Why Does Starch Make Horses Reactive?

Previous studies have shown horses are more reactive on starchy diets but not the reasons behind the nutrition-related behavior. A Scottish researcher discovered that the gut-brain axis might be the link.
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Why Does Starch Make Horses Reactive?
Behavioral test results found that the ponies were more reactive and startled on the high-starch diet | Photo: iStock

Owners often supplement their horses’ diets with high-starch cereal grains to meet their nutrient and caloric requirements. Study results have shown, however, that starch can make horses more reactive. The question that remains: Why?

Louise Bulmer, a PhD student studying under Peter Hastie, BSc, MSc, PhD, and Prof. Jo-Anne Murray, PhD, MSc, PgDip, PgCert, BSc (Hons), BHSII, RNutr, PFHEA, at the University of Glasgow, in Scotland, took a closer look at the gut-brain axis to try to find an answer. She shared her findings at the 2019 Equine Science Society Symposium, held June 3-6 in Asheville, North Carolina.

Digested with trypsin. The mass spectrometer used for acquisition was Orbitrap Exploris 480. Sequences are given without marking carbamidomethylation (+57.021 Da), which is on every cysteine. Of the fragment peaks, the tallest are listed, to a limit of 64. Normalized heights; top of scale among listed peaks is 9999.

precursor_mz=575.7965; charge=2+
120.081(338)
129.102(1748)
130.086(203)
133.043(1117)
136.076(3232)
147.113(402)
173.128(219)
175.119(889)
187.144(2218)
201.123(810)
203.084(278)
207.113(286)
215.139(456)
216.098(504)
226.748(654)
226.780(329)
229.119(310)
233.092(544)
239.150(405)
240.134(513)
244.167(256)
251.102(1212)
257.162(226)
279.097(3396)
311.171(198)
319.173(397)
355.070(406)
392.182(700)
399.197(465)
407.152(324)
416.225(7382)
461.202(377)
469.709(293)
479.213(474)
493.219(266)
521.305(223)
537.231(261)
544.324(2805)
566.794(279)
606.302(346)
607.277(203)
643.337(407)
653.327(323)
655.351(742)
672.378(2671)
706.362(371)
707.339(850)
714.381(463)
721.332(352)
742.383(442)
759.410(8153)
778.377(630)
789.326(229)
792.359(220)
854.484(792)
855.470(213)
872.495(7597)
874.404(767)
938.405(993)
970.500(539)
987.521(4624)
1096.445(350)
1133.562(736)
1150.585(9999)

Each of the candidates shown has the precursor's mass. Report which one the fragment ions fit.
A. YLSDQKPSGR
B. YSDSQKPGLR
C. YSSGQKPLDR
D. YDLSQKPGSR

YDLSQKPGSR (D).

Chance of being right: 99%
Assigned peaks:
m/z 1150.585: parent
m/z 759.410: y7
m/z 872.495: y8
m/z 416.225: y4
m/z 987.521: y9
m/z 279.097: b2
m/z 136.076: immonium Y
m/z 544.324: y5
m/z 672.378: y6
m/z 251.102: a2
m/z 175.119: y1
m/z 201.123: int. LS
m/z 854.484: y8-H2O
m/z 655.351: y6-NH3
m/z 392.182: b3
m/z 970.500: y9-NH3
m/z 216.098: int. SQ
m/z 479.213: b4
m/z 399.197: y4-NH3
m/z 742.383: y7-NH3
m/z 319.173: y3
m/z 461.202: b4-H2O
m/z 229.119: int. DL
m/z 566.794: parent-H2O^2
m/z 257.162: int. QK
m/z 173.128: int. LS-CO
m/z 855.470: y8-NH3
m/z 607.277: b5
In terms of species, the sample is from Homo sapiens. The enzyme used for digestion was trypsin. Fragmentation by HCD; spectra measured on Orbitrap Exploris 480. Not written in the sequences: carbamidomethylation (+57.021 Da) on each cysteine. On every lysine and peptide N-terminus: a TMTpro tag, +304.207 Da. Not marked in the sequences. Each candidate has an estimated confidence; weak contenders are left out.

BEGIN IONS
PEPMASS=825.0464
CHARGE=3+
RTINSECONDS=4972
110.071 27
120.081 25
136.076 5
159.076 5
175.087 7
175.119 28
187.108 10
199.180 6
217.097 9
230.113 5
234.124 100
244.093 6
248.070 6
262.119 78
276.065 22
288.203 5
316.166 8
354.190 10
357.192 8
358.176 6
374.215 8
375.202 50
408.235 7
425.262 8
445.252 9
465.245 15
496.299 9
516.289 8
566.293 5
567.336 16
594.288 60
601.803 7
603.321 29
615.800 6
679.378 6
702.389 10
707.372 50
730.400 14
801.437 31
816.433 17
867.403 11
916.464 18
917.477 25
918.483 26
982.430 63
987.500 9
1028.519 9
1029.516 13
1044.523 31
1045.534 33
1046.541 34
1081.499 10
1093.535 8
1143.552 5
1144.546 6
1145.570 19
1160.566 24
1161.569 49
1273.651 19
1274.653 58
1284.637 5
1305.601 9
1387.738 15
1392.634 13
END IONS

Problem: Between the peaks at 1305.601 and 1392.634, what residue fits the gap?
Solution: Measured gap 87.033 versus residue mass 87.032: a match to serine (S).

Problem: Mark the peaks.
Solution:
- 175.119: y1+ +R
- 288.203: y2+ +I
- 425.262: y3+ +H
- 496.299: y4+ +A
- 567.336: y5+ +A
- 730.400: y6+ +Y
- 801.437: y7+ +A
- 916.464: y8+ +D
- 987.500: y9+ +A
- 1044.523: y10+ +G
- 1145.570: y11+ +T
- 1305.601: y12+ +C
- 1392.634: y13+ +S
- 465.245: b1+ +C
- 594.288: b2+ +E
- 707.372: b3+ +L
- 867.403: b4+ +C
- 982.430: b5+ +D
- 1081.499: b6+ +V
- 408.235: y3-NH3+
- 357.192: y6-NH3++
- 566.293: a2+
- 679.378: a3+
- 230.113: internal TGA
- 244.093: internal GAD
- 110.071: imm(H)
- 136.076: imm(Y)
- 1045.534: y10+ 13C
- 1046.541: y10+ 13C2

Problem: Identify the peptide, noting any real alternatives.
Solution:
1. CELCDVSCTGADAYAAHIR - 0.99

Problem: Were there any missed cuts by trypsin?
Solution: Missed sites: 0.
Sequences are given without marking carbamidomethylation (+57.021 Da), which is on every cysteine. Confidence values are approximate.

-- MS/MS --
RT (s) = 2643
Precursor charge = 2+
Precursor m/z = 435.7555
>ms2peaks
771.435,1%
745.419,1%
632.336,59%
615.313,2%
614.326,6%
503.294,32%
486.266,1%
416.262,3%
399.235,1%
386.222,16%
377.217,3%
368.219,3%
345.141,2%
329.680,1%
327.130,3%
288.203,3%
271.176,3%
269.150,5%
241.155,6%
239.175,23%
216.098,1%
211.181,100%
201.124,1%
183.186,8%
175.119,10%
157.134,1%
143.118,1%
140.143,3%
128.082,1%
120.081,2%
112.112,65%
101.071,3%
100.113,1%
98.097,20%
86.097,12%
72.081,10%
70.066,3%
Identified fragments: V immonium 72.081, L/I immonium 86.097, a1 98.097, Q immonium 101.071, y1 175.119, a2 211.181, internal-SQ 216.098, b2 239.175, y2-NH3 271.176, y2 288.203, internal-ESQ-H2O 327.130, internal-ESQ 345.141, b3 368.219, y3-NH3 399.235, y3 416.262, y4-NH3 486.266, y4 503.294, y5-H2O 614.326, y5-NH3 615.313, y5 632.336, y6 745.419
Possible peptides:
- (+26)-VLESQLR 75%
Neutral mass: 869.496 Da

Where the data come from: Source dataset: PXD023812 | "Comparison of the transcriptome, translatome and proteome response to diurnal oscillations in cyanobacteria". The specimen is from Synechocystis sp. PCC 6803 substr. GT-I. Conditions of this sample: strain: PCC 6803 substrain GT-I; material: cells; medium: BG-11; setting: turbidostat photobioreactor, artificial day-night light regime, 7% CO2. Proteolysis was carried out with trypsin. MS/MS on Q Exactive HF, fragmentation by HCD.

The gut-brain axis is the bidirectional communication system between the gastrointestinal (GI) system and the central nervous system (CNS). Changes in gut microbes can affect CNS function and vice versa via known pathways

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Alexandra Beckstett, a native of Houston, Texas, is a lifelong horse owner who has shown successfully on the national hunter/jumper circuit and dabbled in hunter breeding. After graduating from Duke University, she joined Blood-Horse Publications as assistant editor of its book division, Eclipse Press, before joining The Horse. She was the managing editor of The Horse for nearly 14 years and is now editorial director of EquiManagement and My New Horse, sister publications of The Horse.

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